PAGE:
An acclaimed educator and education consultant, Mrs. Rifka Schonfeld has served the Jewish community for close to thirty years. She founded and directs the widely acclaimed educational program, SOS, servicing all grade levels in secular as well as Hebrew studies. A kriah and reading specialist, she has given dynamic workshops and has set up reading labs in many schools. In addition, she offers evaluations G.E.D. preparation,, social skills training and shidduch coaching, focusing on building self-esteem and self-awareness. She can be reached at 718-382-5437, rifkaschonfeld@verizon.net or on the web at rifkaschonfeldsos.com.

Share Button

About the Author: An acclaimed educator and education consultant, Mrs. Rifka Schonfeld has served the Jewish community for close to thirty years. She founded and directs the widely acclaimed educational program, SOS, servicing all grade levels in secular as well as Hebrew studies. A kriah and reading specialist, she has given dynamic workshops and has set up reading labs in many schools. In addition, she offers evaluations G.E.D. preparation,, social skills training and shidduch coaching, focusing on building self-esteem and self-awareness. She can be reached at 718-382-5437 or at rifkaschonfeld@verizon.net. Visit her on the web at rifkaschonfeldsos.com.


If you don't see your comment after publishing it, refresh the page.

Our comments section is intended for meaningful responses and debates in a civilized manner. We ask that you respect the fact that we are a religious Jewish website and avoid inappropriate language at all cost.

No Responses to “Literacy Illuminated (Part I)”

Comments are closed.

SocialTwist Tell-a-Friend

Current Top Story
Blue Valley High School, Overland Park, Kansas, the school attended by 14-year-old shooting victim Reat Griffin Underwood.
Kansas Shooting Suspect a White Supremacist, Indicted for Murder
Latest Sections Stories
Tali Hill, a beneficiary of the Max Factor Family Foundation.

The plan’s goal is to provide supportive housing to 200 individuals with disabilities by the year 2020.

Yeshiva Day School of Las Vegas’s deans, Rabbi Moshe Katz and Rabbi Zev Goldman, present award to Educator of the Year, Rabbi Michoel Paris.

Despite being one of the fastest-growing Jewish communities in the U.S. – the estimated Jewish population is 70-80,000 – Las Vegas has long been overlooked by much of the Torah world.

She was followed by the shadows of the Six Million, by the ever so subtle awareness of their vanished presence.

Pesach is so liberating (if you excuse the expression). It’s the only time I can eat anywhere in the house, guilt free! Matzah in bed!

Now all the pain, fear and struggle were over and they were home. Yuli was safe and free, a hero returned to his land and people.

While it would seem from his question that he is being chuzpadik and dismissive, I wonder if its possible, if just maybe, he is a struggling, confused neshama who actually wants to come back to the fold.

I agree with the letter writer that a shadchan should respectfully and graciously accept a negative response to a shidduch offer.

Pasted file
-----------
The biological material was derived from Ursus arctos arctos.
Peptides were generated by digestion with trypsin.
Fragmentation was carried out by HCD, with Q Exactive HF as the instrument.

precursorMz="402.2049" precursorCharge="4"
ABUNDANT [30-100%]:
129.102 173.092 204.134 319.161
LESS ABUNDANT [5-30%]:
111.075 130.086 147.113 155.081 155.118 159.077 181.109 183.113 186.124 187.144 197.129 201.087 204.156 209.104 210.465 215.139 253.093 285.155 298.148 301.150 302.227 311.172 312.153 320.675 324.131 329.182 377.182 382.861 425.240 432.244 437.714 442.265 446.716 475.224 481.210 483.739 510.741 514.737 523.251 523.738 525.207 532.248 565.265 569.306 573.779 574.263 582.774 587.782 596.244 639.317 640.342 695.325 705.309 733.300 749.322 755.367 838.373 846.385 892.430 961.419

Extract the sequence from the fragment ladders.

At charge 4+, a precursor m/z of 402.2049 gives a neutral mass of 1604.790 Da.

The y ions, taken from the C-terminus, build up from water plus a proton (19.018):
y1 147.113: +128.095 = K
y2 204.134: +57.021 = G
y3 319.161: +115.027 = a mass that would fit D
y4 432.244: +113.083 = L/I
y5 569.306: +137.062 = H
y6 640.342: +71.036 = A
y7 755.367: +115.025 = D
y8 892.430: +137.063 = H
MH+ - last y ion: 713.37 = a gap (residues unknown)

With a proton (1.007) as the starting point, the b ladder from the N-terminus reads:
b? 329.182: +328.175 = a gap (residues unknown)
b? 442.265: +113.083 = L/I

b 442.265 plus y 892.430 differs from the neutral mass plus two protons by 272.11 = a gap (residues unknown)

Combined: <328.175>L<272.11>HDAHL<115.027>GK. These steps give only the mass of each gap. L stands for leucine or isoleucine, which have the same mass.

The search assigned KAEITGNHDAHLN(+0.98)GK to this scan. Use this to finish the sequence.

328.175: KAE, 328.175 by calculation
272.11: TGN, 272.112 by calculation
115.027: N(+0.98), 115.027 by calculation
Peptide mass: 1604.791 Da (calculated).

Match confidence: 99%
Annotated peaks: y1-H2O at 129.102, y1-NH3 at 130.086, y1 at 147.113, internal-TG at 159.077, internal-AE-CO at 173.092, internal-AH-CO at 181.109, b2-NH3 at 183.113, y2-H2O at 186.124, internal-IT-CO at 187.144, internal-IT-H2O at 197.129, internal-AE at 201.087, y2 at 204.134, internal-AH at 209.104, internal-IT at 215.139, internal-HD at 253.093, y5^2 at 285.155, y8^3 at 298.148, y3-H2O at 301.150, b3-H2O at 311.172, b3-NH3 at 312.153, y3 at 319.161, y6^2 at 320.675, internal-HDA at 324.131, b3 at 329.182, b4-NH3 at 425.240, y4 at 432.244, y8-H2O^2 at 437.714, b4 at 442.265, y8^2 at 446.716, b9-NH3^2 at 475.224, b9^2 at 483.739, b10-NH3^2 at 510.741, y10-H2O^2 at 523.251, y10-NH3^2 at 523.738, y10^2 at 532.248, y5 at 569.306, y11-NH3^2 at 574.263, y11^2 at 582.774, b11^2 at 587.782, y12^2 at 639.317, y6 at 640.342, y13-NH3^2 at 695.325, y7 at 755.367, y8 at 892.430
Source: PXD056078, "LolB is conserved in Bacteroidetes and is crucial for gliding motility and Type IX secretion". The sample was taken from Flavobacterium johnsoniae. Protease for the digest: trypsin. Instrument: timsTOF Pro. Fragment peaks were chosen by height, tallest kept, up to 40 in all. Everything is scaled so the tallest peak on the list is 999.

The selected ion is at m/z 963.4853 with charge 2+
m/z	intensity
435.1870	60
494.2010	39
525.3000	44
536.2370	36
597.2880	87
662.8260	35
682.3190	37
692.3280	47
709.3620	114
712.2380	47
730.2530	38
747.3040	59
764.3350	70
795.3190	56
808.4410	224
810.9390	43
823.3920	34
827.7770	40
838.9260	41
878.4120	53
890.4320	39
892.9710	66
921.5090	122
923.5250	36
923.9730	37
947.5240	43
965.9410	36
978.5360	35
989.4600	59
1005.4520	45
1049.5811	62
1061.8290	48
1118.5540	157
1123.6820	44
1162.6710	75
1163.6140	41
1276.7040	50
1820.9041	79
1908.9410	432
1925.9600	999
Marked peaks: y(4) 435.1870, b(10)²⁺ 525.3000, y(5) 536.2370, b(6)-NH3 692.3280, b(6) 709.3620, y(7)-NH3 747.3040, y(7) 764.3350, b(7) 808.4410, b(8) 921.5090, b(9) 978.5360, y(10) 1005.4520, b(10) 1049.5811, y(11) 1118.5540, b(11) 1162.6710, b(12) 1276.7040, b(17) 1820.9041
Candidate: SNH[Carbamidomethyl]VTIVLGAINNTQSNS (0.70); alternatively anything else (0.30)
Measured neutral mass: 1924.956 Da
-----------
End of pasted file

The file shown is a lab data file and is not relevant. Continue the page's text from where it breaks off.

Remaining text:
Alternative assessments are an extremely important part of understanding what students know beyond the scope of tests and quizzes.

Your husband seems to have experienced what we have described as the Ambivalent Attachment.

The goal of the crusade is to demonize and hurt Israel.

The JUMP program at Hebrew Academy was generously sponsored by Evelyn and Dr. Shmuel Katz.

More Articles from Rifka Schonfeld
Schonfeld-logo1

Alternative assessments are an extremely important part of understanding what students know beyond the scope of tests and quizzes.

Schonfeld-logo1

The key to kindness and acceptance is empathy. A lot of people argue that you cannot teach empathy. While I agree that it is difficult to teach empathy, I believe it is possible.

By multiple intelligences, we mean that people have different intelligences in different areas.

Explosiveness is not confined to a type or a gender. It comes in male and female children, and in all ages, shapes and sizes. Some blow up dozens of times a day, others just a few times a week. Some “lose it” only at home, others only in school, and still others in any conceivable location.

The truth is that you never know what’s going on in a house until you live in it.

Q: What does twice exceptional or 2e mean?

Shimon quickly shoveled a forkful of rice into his mouth, while attempting to scribble the right math equations into his workbook. “(2 x 34 -11)2” he said between mouthfuls. “Mommy, I got some rice on my paper, but I have to finish this before it is time to go in the shower,” Shimon choked out.

First, it is important to establish a diagnosis for your child. Perhaps his struggles with reading are associated with ADHD or a processing disorder.

    Latest Poll

    Now that Kerry's "Peace Talks" are apparently over, are you...?







    View Results

    Loading ... Loading ...

Printed from: http://www.jewishpress.com/sections/family/parenting-our-children/literacy-illuminated-part-i/2012/01/02/

Scan this QR code to visit this page online: